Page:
Clean Air Energy

Nuclear electricity generation is a vitally important part of the world's clean energy strategies for a low-carbon future. In our role as a safe, reliable and responsible producer of the uranium fuel needed to power nuclear reactors around the world, Cameco is proud to contribute to that future.


  • The nuclear industry – from uranium mining through to electricity generation – is highly regulated and monitored to ensure the safety of workers, the public, and the environment.
  • The evidence over six decades shows that nuclear power is a safe means of generating electricity.


  • Nuclear power plants have one of the lowest impacts on the environment of any electricity generation method because they:
    • do not emit air pollution or greenhouse gases – clean electricity generated worldwide from uranium avoids 2.5 billion tonnes CO2 emissions annually
    • isolate waste from the environment – used fuel bundles are stored in cooling pools at the nuclear power plant for 5 to 10 years until they cool. They are then placed on-site in large dry concrete and steel containers, with several layers that are thick enough to contain the radiation and cause no harm to workers or the surrounding environment.
    • require a relatively small amount of land – an area the size of Nova Scotia would hold all the mining operations and nuclear power plants needed to supply the entire world's electricity. For the same amount of energy, an area the size of Alberta would have to be covered with solar panels, or an area the size of Quebec with wind farms.
  • Uranium fuel is the world's most concentrated energy source – one 7-gram fuel pellet generates as much energy as 3.5 barrels of oil, 17,000 cubic feet of natural gas or 1,780 pounds of coal.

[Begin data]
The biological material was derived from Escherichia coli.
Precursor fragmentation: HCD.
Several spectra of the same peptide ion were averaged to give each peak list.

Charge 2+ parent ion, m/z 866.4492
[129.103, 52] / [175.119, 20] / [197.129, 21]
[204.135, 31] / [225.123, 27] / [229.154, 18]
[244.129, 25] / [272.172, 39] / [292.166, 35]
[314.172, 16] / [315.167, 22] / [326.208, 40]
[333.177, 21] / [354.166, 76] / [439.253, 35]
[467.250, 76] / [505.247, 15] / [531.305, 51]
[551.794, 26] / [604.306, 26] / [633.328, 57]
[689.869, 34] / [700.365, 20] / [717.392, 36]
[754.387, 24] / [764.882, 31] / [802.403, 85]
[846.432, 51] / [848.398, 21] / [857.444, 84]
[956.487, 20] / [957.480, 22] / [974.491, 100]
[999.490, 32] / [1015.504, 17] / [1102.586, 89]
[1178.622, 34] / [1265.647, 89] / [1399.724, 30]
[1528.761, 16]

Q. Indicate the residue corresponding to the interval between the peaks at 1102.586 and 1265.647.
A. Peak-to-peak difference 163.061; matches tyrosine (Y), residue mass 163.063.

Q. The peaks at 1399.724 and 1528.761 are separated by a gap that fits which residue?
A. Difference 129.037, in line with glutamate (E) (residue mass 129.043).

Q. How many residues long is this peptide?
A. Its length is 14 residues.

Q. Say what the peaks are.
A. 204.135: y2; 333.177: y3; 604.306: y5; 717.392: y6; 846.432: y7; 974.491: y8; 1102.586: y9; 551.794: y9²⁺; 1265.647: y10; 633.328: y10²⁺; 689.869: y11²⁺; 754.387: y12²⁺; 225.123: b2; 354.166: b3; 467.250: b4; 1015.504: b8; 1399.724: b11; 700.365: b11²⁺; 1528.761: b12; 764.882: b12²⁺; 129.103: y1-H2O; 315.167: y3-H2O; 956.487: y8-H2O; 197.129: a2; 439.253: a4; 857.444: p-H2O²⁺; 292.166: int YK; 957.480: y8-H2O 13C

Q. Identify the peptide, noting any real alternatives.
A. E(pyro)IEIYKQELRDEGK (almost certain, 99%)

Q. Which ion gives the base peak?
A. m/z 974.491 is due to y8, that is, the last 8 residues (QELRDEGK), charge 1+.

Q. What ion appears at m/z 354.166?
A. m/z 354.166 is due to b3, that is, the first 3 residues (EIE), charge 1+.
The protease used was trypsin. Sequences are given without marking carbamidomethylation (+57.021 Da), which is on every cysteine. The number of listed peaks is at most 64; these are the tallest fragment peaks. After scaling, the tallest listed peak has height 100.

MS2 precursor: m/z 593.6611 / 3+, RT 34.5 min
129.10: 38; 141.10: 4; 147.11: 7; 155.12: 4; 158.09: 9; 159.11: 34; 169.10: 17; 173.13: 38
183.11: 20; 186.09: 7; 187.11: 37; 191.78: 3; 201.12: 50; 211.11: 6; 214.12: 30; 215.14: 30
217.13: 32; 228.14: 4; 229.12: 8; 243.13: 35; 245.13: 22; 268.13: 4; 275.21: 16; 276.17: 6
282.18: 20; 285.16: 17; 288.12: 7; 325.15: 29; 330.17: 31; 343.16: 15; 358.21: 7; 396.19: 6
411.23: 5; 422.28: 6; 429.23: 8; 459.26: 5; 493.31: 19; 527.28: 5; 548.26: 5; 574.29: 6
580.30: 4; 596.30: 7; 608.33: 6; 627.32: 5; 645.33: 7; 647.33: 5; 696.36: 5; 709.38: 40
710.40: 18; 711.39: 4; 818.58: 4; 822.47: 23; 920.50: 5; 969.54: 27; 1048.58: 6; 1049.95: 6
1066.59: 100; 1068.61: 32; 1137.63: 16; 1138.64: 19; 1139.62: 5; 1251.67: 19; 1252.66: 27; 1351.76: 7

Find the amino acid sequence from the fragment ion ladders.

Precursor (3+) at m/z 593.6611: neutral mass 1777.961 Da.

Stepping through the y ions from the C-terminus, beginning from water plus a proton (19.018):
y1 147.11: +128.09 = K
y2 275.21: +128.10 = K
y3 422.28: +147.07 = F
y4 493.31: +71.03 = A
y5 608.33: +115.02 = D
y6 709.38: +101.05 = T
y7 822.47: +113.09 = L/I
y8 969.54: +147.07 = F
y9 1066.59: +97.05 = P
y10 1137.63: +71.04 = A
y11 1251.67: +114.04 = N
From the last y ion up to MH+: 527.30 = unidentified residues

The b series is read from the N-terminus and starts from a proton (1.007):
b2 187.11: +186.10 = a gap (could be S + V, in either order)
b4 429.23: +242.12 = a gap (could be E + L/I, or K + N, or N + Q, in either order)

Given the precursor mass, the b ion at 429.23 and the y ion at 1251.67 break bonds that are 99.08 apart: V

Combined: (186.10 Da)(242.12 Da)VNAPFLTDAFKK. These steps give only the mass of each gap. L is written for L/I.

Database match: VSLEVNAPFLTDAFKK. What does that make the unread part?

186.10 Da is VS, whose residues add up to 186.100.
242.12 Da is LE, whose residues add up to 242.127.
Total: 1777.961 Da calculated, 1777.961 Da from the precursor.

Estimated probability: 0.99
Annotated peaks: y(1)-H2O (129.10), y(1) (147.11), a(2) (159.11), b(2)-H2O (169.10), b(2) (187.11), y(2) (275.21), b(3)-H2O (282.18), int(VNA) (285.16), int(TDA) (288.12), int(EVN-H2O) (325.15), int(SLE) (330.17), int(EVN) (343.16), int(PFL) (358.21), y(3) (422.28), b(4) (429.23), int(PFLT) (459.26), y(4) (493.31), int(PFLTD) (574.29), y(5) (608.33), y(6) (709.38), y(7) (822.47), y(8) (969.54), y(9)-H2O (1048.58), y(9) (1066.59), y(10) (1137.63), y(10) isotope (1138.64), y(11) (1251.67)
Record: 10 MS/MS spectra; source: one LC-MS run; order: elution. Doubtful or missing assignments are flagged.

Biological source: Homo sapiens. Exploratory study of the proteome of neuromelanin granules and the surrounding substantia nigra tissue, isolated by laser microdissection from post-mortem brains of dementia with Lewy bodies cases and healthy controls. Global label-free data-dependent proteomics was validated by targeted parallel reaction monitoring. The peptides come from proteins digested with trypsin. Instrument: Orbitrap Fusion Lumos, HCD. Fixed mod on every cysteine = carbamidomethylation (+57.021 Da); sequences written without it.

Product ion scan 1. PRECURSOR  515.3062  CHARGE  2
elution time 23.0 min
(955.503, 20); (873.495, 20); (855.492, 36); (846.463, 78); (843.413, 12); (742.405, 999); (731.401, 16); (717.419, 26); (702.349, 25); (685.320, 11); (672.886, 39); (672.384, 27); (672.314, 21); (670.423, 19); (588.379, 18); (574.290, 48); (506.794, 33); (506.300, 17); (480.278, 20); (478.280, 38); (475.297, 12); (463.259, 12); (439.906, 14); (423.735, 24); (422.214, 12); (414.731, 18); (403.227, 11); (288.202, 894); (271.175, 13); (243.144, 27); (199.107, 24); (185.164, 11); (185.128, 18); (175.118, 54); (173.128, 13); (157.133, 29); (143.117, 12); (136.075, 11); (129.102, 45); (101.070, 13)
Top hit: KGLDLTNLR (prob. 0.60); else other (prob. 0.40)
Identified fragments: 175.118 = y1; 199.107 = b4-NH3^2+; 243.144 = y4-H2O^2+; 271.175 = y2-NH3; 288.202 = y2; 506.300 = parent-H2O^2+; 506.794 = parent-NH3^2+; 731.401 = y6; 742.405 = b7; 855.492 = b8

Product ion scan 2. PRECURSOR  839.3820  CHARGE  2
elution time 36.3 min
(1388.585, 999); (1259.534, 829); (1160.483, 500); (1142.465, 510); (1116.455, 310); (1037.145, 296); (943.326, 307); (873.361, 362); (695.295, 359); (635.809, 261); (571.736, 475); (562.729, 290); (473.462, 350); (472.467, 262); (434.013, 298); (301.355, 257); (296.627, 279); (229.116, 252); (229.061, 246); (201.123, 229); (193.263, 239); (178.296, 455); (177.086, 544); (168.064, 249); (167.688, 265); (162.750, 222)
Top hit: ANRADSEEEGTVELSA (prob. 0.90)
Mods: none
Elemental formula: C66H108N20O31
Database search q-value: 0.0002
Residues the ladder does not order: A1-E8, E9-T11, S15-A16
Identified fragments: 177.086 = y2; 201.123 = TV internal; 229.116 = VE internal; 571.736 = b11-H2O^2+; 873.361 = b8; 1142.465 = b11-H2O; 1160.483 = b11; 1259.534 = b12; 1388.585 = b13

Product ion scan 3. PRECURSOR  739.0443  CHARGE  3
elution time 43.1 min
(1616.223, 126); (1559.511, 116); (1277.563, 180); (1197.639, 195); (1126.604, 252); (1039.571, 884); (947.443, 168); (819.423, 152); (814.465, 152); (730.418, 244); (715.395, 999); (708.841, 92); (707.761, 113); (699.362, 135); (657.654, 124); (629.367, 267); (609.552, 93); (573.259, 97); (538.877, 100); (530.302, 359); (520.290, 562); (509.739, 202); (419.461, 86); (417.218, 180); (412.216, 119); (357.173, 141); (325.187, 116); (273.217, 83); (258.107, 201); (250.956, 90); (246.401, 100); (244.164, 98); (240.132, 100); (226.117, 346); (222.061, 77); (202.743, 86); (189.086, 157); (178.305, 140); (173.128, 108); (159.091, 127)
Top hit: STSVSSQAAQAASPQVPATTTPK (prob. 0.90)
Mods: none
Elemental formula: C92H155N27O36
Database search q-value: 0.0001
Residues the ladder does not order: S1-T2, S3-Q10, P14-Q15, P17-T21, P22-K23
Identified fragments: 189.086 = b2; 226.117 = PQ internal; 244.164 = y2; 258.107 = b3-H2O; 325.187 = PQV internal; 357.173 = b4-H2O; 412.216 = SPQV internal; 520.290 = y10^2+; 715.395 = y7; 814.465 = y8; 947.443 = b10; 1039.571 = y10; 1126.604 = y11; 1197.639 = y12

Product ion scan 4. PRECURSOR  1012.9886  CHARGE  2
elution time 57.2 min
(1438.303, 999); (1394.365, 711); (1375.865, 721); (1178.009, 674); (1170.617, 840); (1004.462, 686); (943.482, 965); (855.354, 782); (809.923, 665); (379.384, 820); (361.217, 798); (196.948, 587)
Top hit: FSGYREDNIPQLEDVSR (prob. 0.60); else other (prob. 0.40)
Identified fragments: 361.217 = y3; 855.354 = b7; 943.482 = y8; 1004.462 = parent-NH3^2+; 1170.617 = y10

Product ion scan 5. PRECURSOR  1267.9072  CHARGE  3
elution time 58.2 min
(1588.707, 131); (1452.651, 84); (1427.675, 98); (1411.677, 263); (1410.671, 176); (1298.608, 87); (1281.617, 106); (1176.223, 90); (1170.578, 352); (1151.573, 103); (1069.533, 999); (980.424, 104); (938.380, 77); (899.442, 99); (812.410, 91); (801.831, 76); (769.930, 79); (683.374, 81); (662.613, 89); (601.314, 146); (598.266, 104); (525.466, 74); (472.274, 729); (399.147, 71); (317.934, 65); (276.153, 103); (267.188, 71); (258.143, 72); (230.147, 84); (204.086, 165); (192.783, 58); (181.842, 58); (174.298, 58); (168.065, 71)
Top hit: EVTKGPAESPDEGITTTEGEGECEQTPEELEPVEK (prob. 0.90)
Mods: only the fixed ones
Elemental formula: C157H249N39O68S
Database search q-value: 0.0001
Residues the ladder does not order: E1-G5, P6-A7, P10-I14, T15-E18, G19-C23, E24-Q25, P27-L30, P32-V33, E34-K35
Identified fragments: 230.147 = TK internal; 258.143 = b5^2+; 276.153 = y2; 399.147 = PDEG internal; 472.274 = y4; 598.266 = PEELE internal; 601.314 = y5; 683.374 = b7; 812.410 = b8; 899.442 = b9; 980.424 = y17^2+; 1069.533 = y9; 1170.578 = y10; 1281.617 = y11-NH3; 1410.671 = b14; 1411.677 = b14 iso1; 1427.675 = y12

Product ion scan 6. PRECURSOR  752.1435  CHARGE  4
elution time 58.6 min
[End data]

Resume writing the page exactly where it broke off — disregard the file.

CO₂ Emissions by Energy Source

Lifecycle Greenhouse Gas Emissions (g CO₂ equivalent/kWh)

Source Hydro Tidal and wave Wind Nuclear Biomass Solar CSP Geothermal Solar PV Wind + gas backup Natural gas Oil Coal
4 8 12 16 18 22 45 46 385 469 840 1001

SOURCE: Intergovernment Panel on Climate Change


  • Nuclear plants are built to run 24/7 and provide full baseload power when it is most needed. This level of reliability is particularly important during peak demand times and when alternative low-carbon sources, such as wind or solar, are not available.
  • Nuclear plants typically run for about 18 to 24 continuous months before requiring refueling. Many reactors are designed to be refueled while operating, further increasing operational time. In August 2016, an advanced gas-cooled reactor in England achieved 895 days of continuous non-stop operation – generating 13,495 TWh during that period. The previous record was held by unit 7 of the Pickering plant in Ontario, Canada, which had an 894-day continuous run between April 1992 and October 1994.
  • Many nuclear power plants routinely operate at 93 to 95 percent capacity over extended periods. No other electricity source can match this level of reliability.


  • Because of the energy density of nuclear fuel, far less is required to generate higher electricity outputs. One pound of uranium fuel can generate about 17,000 kWh of electricity, enough to power two average homes for an entire year. 29 barrels of oil or 8 tons of coal would be needed to generate the equivalent electricity.
  • Nuclear power plants, although costly to build, are economical to operate and are designed to function safely for many decades.
  • In Ontario's power mix, for example, only hydroelectric power has a lower cost per kilowatt-hour (kWh) than nuclear power does. Gas and wind are almost twice as expensive per kWh than nuclear, and solar is nearly ten times as expensive.

Beyond nuclear power generation, the nuclear industry has many other applications that benefit us all, including medicine, food safety, agriculture and consumer products.